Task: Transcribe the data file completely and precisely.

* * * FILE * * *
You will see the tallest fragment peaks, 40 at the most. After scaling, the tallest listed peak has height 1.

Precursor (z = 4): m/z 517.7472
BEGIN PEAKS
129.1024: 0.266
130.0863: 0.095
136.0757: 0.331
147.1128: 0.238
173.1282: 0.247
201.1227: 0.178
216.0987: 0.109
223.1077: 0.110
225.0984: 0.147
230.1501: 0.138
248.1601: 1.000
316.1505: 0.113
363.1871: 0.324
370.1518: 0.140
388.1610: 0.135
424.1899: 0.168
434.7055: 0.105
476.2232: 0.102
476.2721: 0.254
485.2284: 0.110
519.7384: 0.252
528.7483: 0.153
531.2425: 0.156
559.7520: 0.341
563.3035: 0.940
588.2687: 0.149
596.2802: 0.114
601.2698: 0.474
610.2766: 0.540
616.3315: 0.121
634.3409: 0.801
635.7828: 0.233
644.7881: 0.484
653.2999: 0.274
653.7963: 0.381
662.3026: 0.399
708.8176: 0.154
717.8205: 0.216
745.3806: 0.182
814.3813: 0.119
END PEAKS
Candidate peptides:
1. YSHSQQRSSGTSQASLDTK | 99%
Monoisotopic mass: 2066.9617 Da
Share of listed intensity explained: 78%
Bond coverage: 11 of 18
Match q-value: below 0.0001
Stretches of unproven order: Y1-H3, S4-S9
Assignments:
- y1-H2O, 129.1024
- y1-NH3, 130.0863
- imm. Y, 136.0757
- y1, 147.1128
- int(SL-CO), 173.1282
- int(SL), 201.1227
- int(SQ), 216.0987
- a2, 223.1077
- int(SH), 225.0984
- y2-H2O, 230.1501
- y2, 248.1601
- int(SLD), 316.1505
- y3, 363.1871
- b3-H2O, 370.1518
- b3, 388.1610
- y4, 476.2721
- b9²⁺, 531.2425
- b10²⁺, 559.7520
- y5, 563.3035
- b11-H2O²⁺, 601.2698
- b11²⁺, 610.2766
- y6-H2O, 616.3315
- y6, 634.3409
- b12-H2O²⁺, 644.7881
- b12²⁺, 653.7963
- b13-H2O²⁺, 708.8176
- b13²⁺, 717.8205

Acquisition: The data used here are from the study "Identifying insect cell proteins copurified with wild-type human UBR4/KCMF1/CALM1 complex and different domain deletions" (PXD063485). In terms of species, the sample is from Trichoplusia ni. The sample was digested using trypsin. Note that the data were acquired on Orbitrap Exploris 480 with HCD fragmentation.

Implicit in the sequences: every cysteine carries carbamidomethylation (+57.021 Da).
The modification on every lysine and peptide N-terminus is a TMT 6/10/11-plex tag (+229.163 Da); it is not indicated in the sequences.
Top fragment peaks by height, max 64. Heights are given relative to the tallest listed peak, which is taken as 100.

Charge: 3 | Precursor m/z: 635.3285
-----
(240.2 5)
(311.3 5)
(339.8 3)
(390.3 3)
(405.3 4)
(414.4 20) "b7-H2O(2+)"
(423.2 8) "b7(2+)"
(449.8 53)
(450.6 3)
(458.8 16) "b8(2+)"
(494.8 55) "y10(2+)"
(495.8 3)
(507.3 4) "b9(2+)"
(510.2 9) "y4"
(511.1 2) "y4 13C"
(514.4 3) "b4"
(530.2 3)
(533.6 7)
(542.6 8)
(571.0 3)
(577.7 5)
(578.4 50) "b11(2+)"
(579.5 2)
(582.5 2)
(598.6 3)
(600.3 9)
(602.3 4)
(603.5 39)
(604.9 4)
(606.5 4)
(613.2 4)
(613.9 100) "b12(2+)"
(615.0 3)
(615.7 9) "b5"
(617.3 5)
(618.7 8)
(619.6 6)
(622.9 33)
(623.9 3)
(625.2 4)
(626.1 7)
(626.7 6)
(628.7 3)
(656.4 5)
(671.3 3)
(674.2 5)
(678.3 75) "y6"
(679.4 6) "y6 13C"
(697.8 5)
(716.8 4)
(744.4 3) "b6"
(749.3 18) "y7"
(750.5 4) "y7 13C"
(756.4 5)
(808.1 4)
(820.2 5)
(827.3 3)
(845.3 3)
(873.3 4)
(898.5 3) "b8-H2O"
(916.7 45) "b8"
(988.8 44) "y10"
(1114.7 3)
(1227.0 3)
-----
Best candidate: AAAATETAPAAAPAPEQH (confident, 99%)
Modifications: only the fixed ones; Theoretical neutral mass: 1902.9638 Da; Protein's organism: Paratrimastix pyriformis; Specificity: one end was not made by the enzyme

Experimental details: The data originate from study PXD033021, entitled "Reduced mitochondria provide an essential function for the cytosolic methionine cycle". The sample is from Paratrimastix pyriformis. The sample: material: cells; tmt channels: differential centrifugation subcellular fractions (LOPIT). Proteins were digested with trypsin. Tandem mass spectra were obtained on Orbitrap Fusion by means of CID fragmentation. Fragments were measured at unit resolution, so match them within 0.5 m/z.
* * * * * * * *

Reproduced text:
You will see the tallest fragment peaks, 40 at the most. After scaling, the tallest listed peak has height 1.

Precursor (z = 4): m/z 517.7472
BEGIN PEAKS
129.1024: 0.266
130.0863: 0.095
136.0757: 0.331
147.1128: 0.238
173.1282: 0.247
201.1227: 0.178
216.0987: 0.109
223.1077: 0.110
225.0984: 0.147
230.1501: 0.138
248.1601: 1.000
316.1505: 0.113
363.1871: 0.324
370.1518: 0.140
388.1610: 0.135
424.1899: 0.168
434.7055: 0.105
476.2232: 0.102
476.2721: 0.254
485.2284: 0.110
519.7384: 0.252
528.7483: 0.153
531.2425: 0.156
559.7520: 0.341
563.3035: 0.940
588.2687: 0.149
596.2802: 0.114
601.2698: 0.474
610.2766: 0.540
616.3315: 0.121
634.3409: 0.801
635.7828: 0.233
644.7881: 0.484
653.2999: 0.274
653.7963: 0.381
662.3026: 0.399
708.8176: 0.154
717.8205: 0.216
745.3806: 0.182
814.3813: 0.119
END PEAKS
Candidate peptides:
1. YSHSQQRSSGTSQASLDTK | 99%
Monoisotopic mass: 2066.9617 Da
Share of listed intensity explained: 78%
Bond coverage: 11 of 18
Match q-value: below 0.0001
Stretches of unproven order: Y1-H3, S4-S9
Assignments:
- y1-H2O, 129.1024
- y1-NH3, 130.0863
- imm. Y, 136.0757
- y1, 147.1128
- int(SL-CO), 173.1282
- int(SL), 201.1227
- int(SQ), 216.0987
- a2, 223.1077
- int(SH), 225.0984
- y2-H2O, 230.1501
- y2, 248.1601
- int(SLD), 316.1505
- y3, 363.1871
- b3-H2O, 370.1518
- b3, 388.1610
- y4, 476.2721
- b9²⁺, 531.2425
- b10²⁺, 559.7520
- y5, 563.3035
- b11-H2O²⁺, 601.2698
- b11²⁺, 610.2766
- y6-H2O, 616.3315
- y6, 634.3409
- b12-H2O²⁺, 644.7881
- b12²⁺, 653.7963
- b13-H2O²⁺, 708.8176
- b13²⁺, 717.8205

Acquisition: The data used here are from the study "Identifying insect cell proteins copurified with wild-type human UBR4/KCMF1/CALM1 complex and different domain deletions" (PXD063485). In terms of species, the sample is from Trichoplusia ni. The sample was digested using trypsin. Note that the data were acquired on Orbitrap Exploris 480 with HCD fragmentation.

Implicit in the sequences: every cysteine carries carbamidomethylation (+57.021 Da).
The modification on every lysine and peptide N-terminus is a TMT 6/10/11-plex tag (+229.163 Da); it is not indicated in the sequences.
Top fragment peaks by height, max 64. Heights are given relative to the tallest listed peak, which is taken as 100.

Charge: 3 | Precursor m/z: 635.3285
-----
(240.2 5)
(311.3 5)
(339.8 3)
(390.3 3)
(405.3 4)
(414.4 20) "b7-H2O(2+)"
(423.2 8) "b7(2+)"
(449.8 53)
(450.6 3)
(458.8 16) "b8(2+)"
(494.8 55) "y10(2+)"
(495.8 3)
(507.3 4) "b9(2+)"
(510.2 9) "y4"
(511.1 2) "y4 13C"
(514.4 3) "b4"
(530.2 3)
(533.6 7)
(542.6 8)
(571.0 3)
(577.7 5)
(578.4 50) "b11(2+)"
(579.5 2)
(582.5 2)
(598.6 3)
(600.3 9)
(602.3 4)
(603.5 39)
(604.9 4)
(606.5 4)
(613.2 4)
(613.9 100) "b12(2+)"
(615.0 3)
(615.7 9) "b5"
(617.3 5)
(618.7 8)
(619.6 6)
(622.9 33)
(623.9 3)
(625.2 4)
(626.1 7)
(626.7 6)
(628.7 3)
(656.4 5)
(671.3 3)
(674.2 5)
(678.3 75) "y6"
(679.4 6) "y6 13C"
(697.8 5)
(716.8 4)
(744.4 3) "b6"
(749.3 18) "y7"
(750.5 4) "y7 13C"
(756.4 5)
(808.1 4)
(820.2 5)
(827.3 3)
(845.3 3)
(873.3 4)
(898.5 3) "b8-H2O"
(916.7 45) "b8"
(988.8 44) "y10"
(1114.7 3)
(1227.0 3)
-----
Best candidate: AAAATETAPAAAPAPEQH (confident, 99%)
Modifications: only the fixed ones; Theoretical neutral mass: 1902.9638 Da; Protein's organism: Paratrimastix pyriformis; Specificity: one end was not made by the enzyme

Experimental details: The data originate from study PXD033021, entitled "Reduced mitochondria provide an essential function for the cytosolic methionine cycle". The sample is from Paratrimastix pyriformis. The sample: material: cells; tmt channels: differential centrifugation subcellular fractions (LOPIT). Proteins were digested with trypsin. Tandem mass spectra were obtained on Orbitrap Fusion by means of CID fragmentation. Fragments were measured at unit resolution, so match them within 0.5 m/z.